George Romero And Clive Barker Originally Flirted With The Idea Of Resurrecting The Mummy


Long before Alex Kurtzman signed on to reanimate The Mummy, spearheading a newly-formed vision that would go on to seed the creation of the Dark Universe franchise, Universal reportedly met with a range of directors that included Clive Barker, Mick Garris, Joe Dante, Wes Craven, and horror maestro George A. Romero.

Bloody Disgusting has compiled an exhaustive report that traces The Mummy‘s history back to the early ’90s – 1994, to be specific – when Romero turned in a spec script that was purportedly “creepier and more romantic” than the Stephen Sommers-directed adventure pic of ’99. For the record, Brendan Fraser and Rachel Weisz headlined the fantasy flick.

Not unlike Barker and Dante’s respective pitches, though, George A. Romero encountered some resistance from Universal, after the studio deemed his vision too dark, and therefore not palatable, for a worldwide audience. The pendulum then swung toward Wes Craven, who flirted with the director’s seat before ultimately passing up the opportunity. Ditto for Clive Barker, who recounted his own all-too-brief experience with The Mummy while chatting to Fangoria.

Looking back, our version of The Mummy was precisely what the powers that were at Universal did not want. It made the Mummy story over for the late 20th century, not in terms of its effects—this was before CGI brought its dubious gifts to the process of horror filmmaking—but in terms of content. We had one particular narrative hook that we were very proud of. In the first scene, a strange boy-child is born, under circumstances—high howling winds and a ferocious thunderstorm—that suggest something unnatural is afoot. The narrative then jumps ahead 20 years or so, and we pick up the story of how sacred Egyptian artifacts are being brought to America for an exhibition that would put the Tutankhamen exhibit to shame.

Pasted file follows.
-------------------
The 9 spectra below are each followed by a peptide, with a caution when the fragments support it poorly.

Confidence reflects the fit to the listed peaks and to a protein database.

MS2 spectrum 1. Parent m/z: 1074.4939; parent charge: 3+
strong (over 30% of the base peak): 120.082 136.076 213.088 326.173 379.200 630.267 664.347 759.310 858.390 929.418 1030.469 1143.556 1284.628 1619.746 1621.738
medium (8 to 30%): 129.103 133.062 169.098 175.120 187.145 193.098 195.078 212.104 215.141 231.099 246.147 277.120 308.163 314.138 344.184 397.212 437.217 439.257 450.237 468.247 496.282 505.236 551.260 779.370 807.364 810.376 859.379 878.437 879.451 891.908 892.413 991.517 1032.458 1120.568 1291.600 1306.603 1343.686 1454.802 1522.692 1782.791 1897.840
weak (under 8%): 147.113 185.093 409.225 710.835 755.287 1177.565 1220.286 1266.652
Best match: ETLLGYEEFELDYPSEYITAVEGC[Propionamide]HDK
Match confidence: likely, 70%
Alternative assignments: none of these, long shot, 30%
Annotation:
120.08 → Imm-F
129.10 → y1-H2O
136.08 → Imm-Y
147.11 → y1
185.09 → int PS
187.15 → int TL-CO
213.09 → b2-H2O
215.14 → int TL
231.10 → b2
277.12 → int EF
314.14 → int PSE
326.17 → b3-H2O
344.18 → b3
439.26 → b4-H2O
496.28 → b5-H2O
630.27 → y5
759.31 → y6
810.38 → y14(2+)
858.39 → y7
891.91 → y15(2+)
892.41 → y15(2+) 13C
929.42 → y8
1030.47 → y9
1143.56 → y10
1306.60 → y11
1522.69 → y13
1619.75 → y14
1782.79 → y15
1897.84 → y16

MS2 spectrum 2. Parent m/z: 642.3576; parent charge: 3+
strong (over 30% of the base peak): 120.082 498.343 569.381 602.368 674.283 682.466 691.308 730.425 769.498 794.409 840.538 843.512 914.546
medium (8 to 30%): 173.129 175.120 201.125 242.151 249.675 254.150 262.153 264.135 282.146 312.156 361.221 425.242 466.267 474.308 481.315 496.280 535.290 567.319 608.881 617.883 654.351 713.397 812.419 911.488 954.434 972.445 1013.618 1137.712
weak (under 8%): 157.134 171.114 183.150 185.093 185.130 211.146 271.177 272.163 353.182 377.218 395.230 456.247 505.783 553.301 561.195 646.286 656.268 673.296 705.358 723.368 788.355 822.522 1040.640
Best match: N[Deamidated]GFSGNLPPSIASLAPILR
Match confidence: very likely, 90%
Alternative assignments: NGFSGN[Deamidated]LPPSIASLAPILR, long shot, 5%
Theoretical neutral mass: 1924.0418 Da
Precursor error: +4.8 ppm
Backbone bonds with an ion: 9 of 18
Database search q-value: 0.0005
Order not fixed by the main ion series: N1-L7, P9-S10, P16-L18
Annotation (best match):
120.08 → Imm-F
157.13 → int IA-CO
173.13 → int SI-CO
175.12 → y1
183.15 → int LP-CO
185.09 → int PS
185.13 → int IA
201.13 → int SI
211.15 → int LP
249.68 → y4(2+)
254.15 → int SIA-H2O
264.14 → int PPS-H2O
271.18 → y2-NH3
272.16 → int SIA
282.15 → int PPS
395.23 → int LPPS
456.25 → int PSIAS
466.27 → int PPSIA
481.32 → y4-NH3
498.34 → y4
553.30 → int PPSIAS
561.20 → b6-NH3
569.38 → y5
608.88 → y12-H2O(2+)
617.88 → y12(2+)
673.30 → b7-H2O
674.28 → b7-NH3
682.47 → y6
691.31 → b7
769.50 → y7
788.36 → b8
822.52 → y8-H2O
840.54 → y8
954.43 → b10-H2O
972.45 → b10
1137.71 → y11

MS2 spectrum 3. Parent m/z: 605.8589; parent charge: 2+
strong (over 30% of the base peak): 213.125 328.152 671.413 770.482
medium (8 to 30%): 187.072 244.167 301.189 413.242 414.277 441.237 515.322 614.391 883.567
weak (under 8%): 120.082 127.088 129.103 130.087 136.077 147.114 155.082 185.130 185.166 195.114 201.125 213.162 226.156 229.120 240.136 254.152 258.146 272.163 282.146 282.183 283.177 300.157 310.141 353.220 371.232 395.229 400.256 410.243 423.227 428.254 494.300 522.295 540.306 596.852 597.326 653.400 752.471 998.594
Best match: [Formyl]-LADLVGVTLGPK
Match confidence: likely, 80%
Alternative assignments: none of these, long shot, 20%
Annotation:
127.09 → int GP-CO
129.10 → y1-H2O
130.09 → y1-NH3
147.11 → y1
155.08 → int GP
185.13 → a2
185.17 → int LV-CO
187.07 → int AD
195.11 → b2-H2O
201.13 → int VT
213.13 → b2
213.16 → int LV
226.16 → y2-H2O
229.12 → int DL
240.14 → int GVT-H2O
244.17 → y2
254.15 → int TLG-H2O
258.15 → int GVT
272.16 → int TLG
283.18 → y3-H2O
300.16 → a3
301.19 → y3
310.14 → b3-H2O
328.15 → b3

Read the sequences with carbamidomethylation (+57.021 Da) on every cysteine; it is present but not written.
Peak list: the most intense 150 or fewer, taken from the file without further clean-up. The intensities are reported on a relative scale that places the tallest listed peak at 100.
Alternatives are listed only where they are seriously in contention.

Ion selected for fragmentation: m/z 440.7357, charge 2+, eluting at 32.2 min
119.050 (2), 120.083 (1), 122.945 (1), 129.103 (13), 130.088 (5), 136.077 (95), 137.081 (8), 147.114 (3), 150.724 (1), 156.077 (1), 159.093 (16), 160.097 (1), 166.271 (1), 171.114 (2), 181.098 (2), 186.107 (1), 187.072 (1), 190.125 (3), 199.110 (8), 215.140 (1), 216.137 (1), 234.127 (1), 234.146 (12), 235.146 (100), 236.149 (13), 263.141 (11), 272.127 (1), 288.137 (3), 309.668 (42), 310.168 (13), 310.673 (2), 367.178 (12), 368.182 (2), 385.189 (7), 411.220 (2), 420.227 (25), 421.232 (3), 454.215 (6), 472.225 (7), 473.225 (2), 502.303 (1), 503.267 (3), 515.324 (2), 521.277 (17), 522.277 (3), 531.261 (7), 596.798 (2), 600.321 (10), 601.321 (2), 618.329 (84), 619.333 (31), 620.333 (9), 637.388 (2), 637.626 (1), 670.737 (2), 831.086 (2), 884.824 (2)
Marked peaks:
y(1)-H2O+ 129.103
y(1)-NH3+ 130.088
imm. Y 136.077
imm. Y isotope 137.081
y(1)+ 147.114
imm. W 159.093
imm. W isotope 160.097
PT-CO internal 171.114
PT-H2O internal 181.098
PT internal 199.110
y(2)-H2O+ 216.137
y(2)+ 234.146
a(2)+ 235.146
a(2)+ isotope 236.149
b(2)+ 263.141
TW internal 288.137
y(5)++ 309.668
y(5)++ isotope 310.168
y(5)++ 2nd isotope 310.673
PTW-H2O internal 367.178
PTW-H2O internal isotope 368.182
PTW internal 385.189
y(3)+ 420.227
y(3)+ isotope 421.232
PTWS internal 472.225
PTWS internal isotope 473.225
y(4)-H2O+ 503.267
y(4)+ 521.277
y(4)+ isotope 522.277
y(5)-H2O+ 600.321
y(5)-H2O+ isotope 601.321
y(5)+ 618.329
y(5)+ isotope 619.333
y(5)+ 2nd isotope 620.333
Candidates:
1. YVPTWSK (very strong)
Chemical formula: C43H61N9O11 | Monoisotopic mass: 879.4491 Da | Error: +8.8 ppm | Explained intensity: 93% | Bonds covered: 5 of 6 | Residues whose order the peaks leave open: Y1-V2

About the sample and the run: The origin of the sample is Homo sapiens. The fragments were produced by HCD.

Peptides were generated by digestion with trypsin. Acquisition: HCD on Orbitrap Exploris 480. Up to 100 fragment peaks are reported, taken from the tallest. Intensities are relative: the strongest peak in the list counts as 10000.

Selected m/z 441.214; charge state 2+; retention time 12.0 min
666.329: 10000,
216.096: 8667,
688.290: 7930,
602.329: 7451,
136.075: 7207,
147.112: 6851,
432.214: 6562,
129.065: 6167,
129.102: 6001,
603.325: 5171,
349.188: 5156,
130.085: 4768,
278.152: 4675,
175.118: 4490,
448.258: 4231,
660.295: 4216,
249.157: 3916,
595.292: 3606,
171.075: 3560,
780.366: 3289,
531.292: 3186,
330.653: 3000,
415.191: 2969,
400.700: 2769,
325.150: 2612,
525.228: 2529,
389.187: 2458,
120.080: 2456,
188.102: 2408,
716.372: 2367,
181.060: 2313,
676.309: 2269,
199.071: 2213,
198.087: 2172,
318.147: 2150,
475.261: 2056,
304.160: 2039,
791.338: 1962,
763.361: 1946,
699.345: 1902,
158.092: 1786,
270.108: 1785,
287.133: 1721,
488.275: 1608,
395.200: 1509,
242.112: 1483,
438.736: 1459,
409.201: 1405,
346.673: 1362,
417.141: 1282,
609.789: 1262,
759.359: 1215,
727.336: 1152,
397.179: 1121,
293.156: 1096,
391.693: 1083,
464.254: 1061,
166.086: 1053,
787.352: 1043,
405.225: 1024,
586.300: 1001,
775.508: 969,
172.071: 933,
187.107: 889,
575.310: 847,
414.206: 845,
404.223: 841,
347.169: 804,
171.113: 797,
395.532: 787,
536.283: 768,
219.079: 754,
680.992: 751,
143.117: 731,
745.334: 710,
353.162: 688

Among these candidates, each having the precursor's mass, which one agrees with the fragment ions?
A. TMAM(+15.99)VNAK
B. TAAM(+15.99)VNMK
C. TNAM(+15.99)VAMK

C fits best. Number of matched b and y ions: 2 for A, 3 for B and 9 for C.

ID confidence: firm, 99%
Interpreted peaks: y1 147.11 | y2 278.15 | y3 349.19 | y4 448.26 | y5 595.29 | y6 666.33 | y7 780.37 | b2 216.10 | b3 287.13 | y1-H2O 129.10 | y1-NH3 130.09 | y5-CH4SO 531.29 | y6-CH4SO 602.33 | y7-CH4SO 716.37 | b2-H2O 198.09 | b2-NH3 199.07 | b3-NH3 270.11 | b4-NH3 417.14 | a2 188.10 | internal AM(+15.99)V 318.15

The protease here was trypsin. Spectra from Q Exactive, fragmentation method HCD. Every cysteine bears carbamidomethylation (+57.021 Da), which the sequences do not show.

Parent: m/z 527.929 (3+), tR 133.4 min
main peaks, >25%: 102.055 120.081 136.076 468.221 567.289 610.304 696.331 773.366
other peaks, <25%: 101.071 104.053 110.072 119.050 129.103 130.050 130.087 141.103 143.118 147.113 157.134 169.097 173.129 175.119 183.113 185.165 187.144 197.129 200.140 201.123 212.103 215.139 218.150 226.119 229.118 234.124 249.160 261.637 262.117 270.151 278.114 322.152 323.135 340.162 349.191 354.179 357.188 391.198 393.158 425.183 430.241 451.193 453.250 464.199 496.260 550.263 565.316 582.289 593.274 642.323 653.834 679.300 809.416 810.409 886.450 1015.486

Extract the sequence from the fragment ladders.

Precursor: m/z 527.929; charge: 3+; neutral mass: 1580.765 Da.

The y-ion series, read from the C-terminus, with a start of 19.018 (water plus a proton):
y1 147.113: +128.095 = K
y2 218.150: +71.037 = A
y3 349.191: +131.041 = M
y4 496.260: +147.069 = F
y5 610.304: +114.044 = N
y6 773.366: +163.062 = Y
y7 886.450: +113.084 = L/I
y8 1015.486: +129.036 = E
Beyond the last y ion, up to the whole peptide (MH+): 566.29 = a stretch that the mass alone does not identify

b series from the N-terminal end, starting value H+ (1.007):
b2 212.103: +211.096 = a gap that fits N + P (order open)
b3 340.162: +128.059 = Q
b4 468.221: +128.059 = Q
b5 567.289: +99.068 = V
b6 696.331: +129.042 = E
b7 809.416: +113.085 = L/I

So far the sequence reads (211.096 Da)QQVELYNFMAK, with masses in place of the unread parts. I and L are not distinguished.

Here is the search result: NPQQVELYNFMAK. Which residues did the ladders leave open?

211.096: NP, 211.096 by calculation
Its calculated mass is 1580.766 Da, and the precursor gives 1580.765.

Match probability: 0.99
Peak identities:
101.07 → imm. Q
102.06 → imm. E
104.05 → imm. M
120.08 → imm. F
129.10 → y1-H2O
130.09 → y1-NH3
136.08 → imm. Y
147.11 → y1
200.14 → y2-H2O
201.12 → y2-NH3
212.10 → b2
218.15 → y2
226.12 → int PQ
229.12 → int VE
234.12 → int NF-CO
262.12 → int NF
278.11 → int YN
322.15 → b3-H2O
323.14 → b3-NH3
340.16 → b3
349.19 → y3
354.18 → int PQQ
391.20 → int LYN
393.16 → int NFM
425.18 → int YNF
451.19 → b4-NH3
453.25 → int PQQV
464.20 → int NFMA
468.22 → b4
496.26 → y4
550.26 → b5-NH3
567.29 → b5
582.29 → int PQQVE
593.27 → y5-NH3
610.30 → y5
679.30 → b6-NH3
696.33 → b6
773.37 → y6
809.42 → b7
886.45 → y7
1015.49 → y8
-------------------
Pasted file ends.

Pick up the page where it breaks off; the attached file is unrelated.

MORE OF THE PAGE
We loved the idea, so much so that we put the mystery surrounding this ambiguous creature and her extraordinary secret at the heart of our story. Our creation was not welcomed at Universal, needless to say. The script, which Mick had labored hard over, working in a diminutive hotel room in London, which I visited daily for story conferences, was eviscerated by the script readers and our producers. How could we expect to get away with something so weird? Nobody in America, we were told, would accept such a ridiculous premise.

Alas, that vision never coalesced and Universal ultimately sided with Alex Kurtzman to helm The Mummy. That decision stemmed from the studio’s desire for a splashy, mega-budget blockbuster big enough to attract the likes of Tom Cruise and Russell Crowe, but at least based on those scathing first reviews, their Dark Universe is off to a rocky start.

Source: Fangoria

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